The COVID-19 virus

COLUMBIA, S.C. – In the previous seven days, Florence County averaged 15.6 new cases of coronavirus per day. The cases ranged on the low end from seven one day and eight on another day to 23 cases on the high end.

But on Monday, 56 coronavirus cases in Florence County were reported by the South Carolina Department of Health and Environmental Control.

Florence County is closing in on 1,000 cases. Monday’s count brought the total to 977.

Cases surpassed 25,000 statewide Monday as DHEC reported 1,002 additional cases.

DHEC also announced six additional deaths, including one each in Darlington and Marion counties.

The death total in Darlington County now is 14. Marion County has had a total of six deaths.

The total number of confirmed cases in South Carolina now is 25,666. The state has had 35 probable cases and 659 confirmed deaths.

Four of the deaths occurred in elderly individuals from Clarendon (1), Greenville (1), Marion (1) and Richland (1) counties, and two of the deaths occurred in middle-aged individuals from Darlington (1) and Lancaster (1) counties.

The number of new confirmed cases:

Aiken (5), Allendale (1), Anderson (21), Barnwell (1), Beaufort (28), Berkeley (30), Calhoun (4), Charleston (209), Cherokee (6), Chester (7), Chesterfield (11), Clarendon (6), Colleton (1), Darlington (8), Dillon (4), Dorchester (16), Edgefield (1), Fairfield (2), Florence (56), Georgetown (12), Greenville (90), Greenwood (2), Hampton (1), Horry (125), Jasper (6), Kershaw (26), Lancaster (13), Laurens (17), Lee (2), Lexington (22), Marion (10), Marlboro (8), Newberry (5), Oconee (21), Orangeburg (18), Pickens (27), Richland (41), Saluda (2), Spartanburg (47), Sumter (34), Union (4), Williamsburg (6) and York (46).

As of Sunday, a total of 347,193 tests have been conducted in the state. See a detailed breakdown of tests in South Carolina on the Data and Projections webpage. DHEC’s Public Health Laboratory is operating extended hours and is testing specimens seven days a week. The Public Health Laboratory’s current timeframe for providing results to health care providers is 24 to 48 hours.

The total number of individuals tested Sunday statewide was 7,971 (not including antibody tests), and the percent positive was 12.6%.

As of Monday morning, 3,364 inpatient hospital beds are available and 7,119 are in use, which is a 67.91% statewide hospital bed utilization rate. Of the 7,119 inpatient beds currently used, 731 are occupied by patients who have either tested positive or are under investigation for COVID-19.

As positive cases of COVID-19 are on the rise in South Carolina, the state is increasing its goal of testing approximately 110,000 residents per month to 165,000 residents per month by the end of the year.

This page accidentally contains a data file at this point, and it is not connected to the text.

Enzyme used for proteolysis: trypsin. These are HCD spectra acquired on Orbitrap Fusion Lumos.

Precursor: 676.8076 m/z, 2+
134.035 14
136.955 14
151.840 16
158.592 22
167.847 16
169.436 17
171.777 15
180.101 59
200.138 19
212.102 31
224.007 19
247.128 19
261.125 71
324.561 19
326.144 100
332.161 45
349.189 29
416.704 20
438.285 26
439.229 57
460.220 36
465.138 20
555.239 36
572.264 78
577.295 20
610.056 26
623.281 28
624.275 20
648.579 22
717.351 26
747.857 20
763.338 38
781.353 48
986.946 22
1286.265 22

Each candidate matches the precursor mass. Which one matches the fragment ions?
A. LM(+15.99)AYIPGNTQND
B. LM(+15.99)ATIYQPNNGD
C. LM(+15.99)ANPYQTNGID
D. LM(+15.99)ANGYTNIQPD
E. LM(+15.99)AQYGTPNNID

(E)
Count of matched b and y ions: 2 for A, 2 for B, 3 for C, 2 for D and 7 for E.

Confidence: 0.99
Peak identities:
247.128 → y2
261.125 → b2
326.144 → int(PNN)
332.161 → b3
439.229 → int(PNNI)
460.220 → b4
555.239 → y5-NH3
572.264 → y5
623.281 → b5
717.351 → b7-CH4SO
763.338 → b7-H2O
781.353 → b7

Expansive testing is critical in quickly identifying hot spots, catching outbreaks before they spread and indicating where resources are most needed in the state. Increased testing also helps provide a better understanding of the overall prevalence of the virus within South Carolina.

In May, the S.C. Department of Health and Environmental Control (DHEC), Medical University of South Carolina (MUSC) and the South Carolina Hospital Association (SCHA) developed South Carolina’s testing plan in coordination with federal partners.

The original goal of 110,000 residents, roughly 2% of the state’s population, was exceeded for May. Today, that goal is increased to 140,000 for June, July and August and 165,000 for the rest of 2020.

DHEC, hospitals, health care providers and community partners have been holding mobile testing clinics across the state in order to make COVID-19 testing accessibility to as many South Carolinians as possible, especially those in rural and underserved areas.

To find information for hosting a mobile testing clinic, visit

Currently, there are 79 mobile testing events scheduled through July 21 with new testing events added regularly. Find a mobile testing clinic event near you at Residents can also get tested at one of 167 permanent COVID-19 testing facilities across the state. Visit for more information on permanent testing locations.

(1) comment

Tyrone and Janina Steels

So at this rate of testing, assuming every test is unique with no repeats, we'll have everyone in South Carolina tested in 3 and a half years. Why doesn't the state just tell the truth (oh I know that is a stretch) and admit we will never have enough test volume to test everyone quickly. And testing is voluntary unless you get sick and go to a health care facility.

These type of articles will just run on and on until late 2023.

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